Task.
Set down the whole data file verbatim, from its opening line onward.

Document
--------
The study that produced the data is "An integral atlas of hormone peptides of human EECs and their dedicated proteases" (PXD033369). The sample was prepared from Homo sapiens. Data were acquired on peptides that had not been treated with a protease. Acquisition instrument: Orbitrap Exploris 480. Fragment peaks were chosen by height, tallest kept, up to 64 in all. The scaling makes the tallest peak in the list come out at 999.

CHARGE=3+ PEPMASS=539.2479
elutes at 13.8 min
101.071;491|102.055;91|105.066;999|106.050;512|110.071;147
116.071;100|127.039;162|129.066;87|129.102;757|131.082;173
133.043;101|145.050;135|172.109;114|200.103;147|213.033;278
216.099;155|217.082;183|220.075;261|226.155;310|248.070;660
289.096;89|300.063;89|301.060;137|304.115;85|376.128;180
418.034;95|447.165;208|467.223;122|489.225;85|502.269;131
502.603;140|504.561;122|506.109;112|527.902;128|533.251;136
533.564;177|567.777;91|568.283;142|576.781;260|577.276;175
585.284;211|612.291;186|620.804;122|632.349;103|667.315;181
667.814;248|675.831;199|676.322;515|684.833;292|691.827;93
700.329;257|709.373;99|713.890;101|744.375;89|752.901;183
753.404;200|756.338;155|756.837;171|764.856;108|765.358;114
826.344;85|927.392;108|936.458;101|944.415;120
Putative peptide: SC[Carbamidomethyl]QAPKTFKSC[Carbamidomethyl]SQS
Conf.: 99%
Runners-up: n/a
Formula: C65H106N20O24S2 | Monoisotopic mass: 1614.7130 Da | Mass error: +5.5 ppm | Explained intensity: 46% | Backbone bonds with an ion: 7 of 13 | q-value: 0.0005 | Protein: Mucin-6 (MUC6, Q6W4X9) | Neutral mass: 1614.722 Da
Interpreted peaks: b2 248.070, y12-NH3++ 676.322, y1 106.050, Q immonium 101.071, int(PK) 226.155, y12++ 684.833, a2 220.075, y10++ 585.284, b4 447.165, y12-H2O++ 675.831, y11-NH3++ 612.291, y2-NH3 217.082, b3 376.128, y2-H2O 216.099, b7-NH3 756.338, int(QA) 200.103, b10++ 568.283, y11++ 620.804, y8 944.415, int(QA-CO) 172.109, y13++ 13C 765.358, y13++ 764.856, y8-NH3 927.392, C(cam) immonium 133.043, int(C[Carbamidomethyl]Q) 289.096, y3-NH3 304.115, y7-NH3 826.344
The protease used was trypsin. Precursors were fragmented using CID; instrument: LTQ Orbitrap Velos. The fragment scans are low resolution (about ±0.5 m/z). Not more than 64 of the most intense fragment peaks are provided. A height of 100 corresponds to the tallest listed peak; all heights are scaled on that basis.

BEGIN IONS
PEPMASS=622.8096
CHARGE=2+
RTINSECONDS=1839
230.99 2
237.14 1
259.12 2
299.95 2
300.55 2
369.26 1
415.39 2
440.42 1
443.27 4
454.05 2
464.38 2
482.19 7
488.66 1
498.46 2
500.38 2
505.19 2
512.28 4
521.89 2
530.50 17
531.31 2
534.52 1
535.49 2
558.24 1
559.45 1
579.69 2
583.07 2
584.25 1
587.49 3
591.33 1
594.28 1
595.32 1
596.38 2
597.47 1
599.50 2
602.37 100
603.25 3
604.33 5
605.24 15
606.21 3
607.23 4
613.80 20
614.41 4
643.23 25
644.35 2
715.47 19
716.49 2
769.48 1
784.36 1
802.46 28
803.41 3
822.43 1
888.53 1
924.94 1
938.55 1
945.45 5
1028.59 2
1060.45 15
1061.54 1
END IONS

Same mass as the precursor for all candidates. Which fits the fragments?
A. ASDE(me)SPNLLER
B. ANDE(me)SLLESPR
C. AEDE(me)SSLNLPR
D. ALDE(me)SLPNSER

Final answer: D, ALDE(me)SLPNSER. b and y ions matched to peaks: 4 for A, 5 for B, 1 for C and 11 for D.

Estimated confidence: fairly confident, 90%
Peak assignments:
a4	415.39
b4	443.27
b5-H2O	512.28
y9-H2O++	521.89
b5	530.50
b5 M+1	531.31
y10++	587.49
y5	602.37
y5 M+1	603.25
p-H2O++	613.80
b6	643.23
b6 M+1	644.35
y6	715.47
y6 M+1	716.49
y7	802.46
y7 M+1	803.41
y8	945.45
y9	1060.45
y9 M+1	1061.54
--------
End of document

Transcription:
The study that produced the data is "An integral atlas of hormone peptides of human EECs and their dedicated proteases" (PXD033369). The sample was prepared from Homo sapiens. Data were acquired on peptides that had not been treated with a protease. Acquisition instrument: Orbitrap Exploris 480. Fragment peaks were chosen by height, tallest kept, up to 64 in all. The scaling makes the tallest peak in the list come out at 999.

CHARGE=3+ PEPMASS=539.2479
elutes at 13.8 min
101.071;491|102.055;91|105.066;999|106.050;512|110.071;147
116.071;100|127.039;162|129.066;87|129.102;757|131.082;173
133.043;101|145.050;135|172.109;114|200.103;147|213.033;278
216.099;155|217.082;183|220.075;261|226.155;310|248.070;660
289.096;89|300.063;89|301.060;137|304.115;85|376.128;180
418.034;95|447.165;208|467.223;122|489.225;85|502.269;131
502.603;140|504.561;122|506.109;112|527.902;128|533.251;136
533.564;177|567.777;91|568.283;142|576.781;260|577.276;175
585.284;211|612.291;186|620.804;122|632.349;103|667.315;181
667.814;248|675.831;199|676.322;515|684.833;292|691.827;93
700.329;257|709.373;99|713.890;101|744.375;89|752.901;183
753.404;200|756.338;155|756.837;171|764.856;108|765.358;114
826.344;85|927.392;108|936.458;101|944.415;120
Putative peptide: SC[Carbamidomethyl]QAPKTFKSC[Carbamidomethyl]SQS
Conf.: 99%
Runners-up: n/a
Formula: C65H106N20O24S2 | Monoisotopic mass: 1614.7130 Da | Mass error: +5.5 ppm | Explained intensity: 46% | Backbone bonds with an ion: 7 of 13 | q-value: 0.0005 | Protein: Mucin-6 (MUC6, Q6W4X9) | Neutral mass: 1614.722 Da
Interpreted peaks: b2 248.070, y12-NH3++ 676.322, y1 106.050, Q immonium 101.071, int(PK) 226.155, y12++ 684.833, a2 220.075, y10++ 585.284, b4 447.165, y12-H2O++ 675.831, y11-NH3++ 612.291, y2-NH3 217.082, b3 376.128, y2-H2O 216.099, b7-NH3 756.338, int(QA) 200.103, b10++ 568.283, y11++ 620.804, y8 944.415, int(QA-CO) 172.109, y13++ 13C 765.358, y13++ 764.856, y8-NH3 927.392, C(cam) immonium 133.043, int(C[Carbamidomethyl]Q) 289.096, y3-NH3 304.115, y7-NH3 826.344
The protease used was trypsin. Precursors were fragmented using CID; instrument: LTQ Orbitrap Velos. The fragment scans are low resolution (about ±0.5 m/z). Not more than 64 of the most intense fragment peaks are provided. A height of 100 corresponds to the tallest listed peak; all heights are scaled on that basis.

BEGIN IONS
PEPMASS=622.8096
CHARGE=2+
RTINSECONDS=1839
230.99 2
237.14 1
259.12 2
299.95 2
300.55 2
369.26 1
415.39 2
440.42 1
443.27 4
454.05 2
464.38 2
482.19 7
488.66 1
498.46 2
500.38 2
505.19 2
512.28 4
521.89 2
530.50 17
531.31 2
534.52 1
535.49 2
558.24 1
559.45 1
579.69 2
583.07 2
584.25 1
587.49 3
591.33 1
594.28 1
595.32 1
596.38 2
597.47 1
599.50 2
602.37 100
603.25 3
604.33 5
605.24 15
606.21 3
607.23 4
613.80 20
614.41 4
643.23 25
644.35 2
715.47 19
716.49 2
769.48 1
784.36 1
802.46 28
803.41 3
822.43 1
888.53 1
924.94 1
938.55 1
945.45 5
1028.59 2
1060.45 15
1061.54 1
END IONS

Same mass as the precursor for all candidates. Which fits the fragments?
A. ASDE(me)SPNLLER
B. ANDE(me)SLLESPR
C. AEDE(me)SSLNLPR
D. ALDE(me)SLPNSER

Final answer: D, ALDE(me)SLPNSER. b and y ions matched to peaks: 4 for A, 5 for B, 1 for C and 11 for D.

Estimated confidence: fairly confident, 90%
Peak assignments:
a4	415.39
b4	443.27
b5-H2O	512.28
y9-H2O++	521.89
b5	530.50
b5 M+1	531.31
y10++	587.49
y5	602.37
y5 M+1	603.25
p-H2O++	613.80
b6	643.23
b6 M+1	644.35
y6	715.47
y6 M+1	716.49
y7	802.46
y7 M+1	803.41
y8	945.45
y9	1060.45
y9 M+1	1061.54